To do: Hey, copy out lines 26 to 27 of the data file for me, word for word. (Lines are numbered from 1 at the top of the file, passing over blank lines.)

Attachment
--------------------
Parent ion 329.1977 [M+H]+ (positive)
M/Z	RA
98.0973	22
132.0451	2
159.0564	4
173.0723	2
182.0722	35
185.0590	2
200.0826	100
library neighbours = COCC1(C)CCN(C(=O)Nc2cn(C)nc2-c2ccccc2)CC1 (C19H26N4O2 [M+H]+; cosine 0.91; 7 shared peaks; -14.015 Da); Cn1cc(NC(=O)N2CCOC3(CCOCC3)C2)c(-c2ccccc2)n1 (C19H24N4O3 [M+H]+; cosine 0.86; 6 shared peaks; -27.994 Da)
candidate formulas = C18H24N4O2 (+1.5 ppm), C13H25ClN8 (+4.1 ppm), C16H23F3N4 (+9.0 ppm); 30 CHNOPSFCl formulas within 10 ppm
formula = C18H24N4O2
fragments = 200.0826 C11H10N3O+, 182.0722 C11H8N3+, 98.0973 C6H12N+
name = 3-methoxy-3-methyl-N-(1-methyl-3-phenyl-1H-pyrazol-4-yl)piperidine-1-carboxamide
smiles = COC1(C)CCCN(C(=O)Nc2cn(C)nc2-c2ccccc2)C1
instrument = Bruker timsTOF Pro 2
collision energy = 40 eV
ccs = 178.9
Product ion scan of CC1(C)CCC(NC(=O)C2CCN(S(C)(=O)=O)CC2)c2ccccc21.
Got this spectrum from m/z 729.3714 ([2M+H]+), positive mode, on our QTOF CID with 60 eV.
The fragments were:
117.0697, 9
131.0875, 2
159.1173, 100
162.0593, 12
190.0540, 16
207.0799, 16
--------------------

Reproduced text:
190.0540, 16
207.0799, 16